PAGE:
Syllabus 2019 tutors SDR presentation

| March 20, 2019

On 17 March, a Syllabus 2019 presentation on Software Defined Radio for tutors took place at Jury’s Inn, East Midlands Airport.

Over 50 tutors, representing clubs from all over the country, attended the meeting and saw presentations by Alan Betts, G0HIQ and Mike Bruce, M0ITI on the essential learning and tutorial slides for Software Defined Radio. This was one of the initiatives promised by the Syllabus Implementation Working Group in January this year.

As the morning progressed, any concern amongst the delegates was replaced by relief with the realisation that the new material was not going to be a game changer. This is particularly at Foundation and Intermediate levels, although those who had not taught at Full licence level found the material at that level rather more challenging.

The session began with a presentation by Mike of material prepared by Alan Messenger, G0TLK for the 2017 RSGB Convention, which covered the theory of Digital Signal Processing (DSP). The presentation included animated demonstrations of the effects of sampling below the required Nyquist rates, as well as an explanation of Fast Fourier Transform and how all the elements are brought together in a complete DSP system.

After the break, Alan Betts presented a set of model slides that could be presented to students at each of the three levels. He started with Foundation level which showed the very straightforward level of information that will need to be recalled by students. For SDR at Foundation level there is no maths to be applied, only a simple recollection of the principles of digital sampling, the conceptual design of SDR at Foundation level and the advantages that Digital Signal Processing can achieve.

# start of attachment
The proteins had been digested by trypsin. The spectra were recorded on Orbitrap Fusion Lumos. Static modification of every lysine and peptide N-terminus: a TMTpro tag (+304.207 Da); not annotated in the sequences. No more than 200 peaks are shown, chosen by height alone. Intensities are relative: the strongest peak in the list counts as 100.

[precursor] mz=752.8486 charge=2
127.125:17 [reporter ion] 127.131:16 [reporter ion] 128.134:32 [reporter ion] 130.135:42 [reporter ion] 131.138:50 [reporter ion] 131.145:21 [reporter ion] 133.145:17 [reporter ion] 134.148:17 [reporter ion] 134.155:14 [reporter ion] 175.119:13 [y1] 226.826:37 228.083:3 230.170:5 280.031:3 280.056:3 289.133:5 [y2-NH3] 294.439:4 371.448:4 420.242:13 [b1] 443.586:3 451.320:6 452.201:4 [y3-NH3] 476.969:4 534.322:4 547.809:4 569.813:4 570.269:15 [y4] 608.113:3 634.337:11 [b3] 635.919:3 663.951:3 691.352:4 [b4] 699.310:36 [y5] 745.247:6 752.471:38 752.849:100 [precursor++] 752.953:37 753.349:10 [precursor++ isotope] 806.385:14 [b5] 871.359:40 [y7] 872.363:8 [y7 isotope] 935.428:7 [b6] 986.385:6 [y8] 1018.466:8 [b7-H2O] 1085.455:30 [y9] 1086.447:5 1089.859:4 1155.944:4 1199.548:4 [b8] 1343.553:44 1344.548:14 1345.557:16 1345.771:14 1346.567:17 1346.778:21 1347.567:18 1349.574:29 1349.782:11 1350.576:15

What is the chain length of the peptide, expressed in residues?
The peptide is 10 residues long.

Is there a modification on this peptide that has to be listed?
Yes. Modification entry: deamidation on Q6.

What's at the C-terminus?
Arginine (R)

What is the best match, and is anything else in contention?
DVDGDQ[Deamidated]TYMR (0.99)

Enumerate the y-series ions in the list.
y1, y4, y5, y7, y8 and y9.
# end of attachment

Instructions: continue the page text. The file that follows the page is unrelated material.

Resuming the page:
Alan went on to Intermediate level where the time and frequency domains were clearly explained. Although these are not new to the syllabus, their application in DSP is. This led to an explanation of sampling error and how this is filtered. There was then a more in-depth explanation of Fourier analysis and how different frequencies, and modes in the frequency domain, are represented in the time domain.

Finally, Alan went through the slides for the Full level syllabus. These dealt with some of the more in-depth issues with sampling, under-sampling and aliasing, and the small amount of maths required to understand alias frequencies. The presentation continued with a re-visit of phasor diagrams and their application in understanding each type of modulation and how these are applied in SDR architecture. Alan’s presentation concluded with a closer look at the FM modulation index and finally an introduction to switched mode power supplies.

During, and after, the presentations there was a very informed debate with useful contributions from delegates which will be used to refine the presentation slides. These will be available for download from the RSGB website by the end of March.

In concluding the presentation, Mike assured delegates that the question bank on the new syllabus topics would initially contain questions at the most intuitive level of each topic at each level. It is recognised that the tutor community will have to take on understanding of new material at a level sufficient to teach it. It may be several months after the start of the new syllabus becomes live before individuals are fully comfortable with the subject matter.

‘The purpose of training is not to set barriers to becoming a radio amateur’, said Mike, ‘it is to enable radio amateurs to enjoy the hobby legally, safely and to enable them to explore all the possibilities and opportunities that amateur radio offers’. Closing the event, Mike thanked the delegates for attending and requested that any additional observations or comments be sent to him at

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